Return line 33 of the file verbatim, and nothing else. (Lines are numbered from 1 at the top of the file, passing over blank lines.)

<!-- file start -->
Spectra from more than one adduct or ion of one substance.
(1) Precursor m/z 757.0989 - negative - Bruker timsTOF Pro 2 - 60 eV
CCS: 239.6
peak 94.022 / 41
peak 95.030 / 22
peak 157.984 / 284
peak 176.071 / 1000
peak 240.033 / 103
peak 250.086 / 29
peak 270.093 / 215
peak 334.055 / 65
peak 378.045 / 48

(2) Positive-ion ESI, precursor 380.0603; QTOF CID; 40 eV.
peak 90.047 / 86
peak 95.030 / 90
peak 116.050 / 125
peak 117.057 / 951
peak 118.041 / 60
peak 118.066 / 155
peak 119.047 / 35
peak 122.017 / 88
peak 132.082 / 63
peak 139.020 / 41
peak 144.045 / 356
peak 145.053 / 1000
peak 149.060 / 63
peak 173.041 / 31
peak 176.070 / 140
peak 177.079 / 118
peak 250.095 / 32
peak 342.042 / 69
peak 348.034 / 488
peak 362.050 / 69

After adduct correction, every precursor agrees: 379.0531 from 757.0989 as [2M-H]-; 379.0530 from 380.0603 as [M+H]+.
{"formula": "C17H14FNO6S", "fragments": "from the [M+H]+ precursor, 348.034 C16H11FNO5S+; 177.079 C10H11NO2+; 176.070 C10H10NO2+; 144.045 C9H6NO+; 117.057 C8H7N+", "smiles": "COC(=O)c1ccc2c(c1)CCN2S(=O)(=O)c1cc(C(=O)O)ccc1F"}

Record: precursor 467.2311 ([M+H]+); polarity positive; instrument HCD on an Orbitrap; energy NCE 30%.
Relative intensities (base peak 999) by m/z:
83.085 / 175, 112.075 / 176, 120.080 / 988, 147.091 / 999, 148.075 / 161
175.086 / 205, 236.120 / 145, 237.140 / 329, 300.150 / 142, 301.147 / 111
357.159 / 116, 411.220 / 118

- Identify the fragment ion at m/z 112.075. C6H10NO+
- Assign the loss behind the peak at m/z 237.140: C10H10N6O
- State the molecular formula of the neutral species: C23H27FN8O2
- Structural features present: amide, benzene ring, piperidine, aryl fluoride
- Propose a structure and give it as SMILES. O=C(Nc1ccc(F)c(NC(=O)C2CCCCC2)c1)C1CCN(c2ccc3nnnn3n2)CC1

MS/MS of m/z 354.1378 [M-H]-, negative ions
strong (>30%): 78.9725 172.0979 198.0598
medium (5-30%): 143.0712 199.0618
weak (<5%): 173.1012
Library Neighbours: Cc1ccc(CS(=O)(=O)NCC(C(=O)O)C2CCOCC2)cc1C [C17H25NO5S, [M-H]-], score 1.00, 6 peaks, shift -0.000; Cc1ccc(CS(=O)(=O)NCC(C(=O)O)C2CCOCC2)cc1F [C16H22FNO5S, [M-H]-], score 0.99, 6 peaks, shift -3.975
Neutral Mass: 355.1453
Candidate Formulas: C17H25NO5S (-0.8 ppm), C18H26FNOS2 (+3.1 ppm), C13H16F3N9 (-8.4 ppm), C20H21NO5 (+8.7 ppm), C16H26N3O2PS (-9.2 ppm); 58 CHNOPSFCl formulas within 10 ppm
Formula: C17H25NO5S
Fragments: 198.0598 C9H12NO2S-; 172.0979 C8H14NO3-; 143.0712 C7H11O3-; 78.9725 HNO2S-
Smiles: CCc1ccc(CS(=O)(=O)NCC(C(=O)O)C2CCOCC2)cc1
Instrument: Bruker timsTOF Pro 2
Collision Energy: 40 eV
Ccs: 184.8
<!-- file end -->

peak 362.050 / 69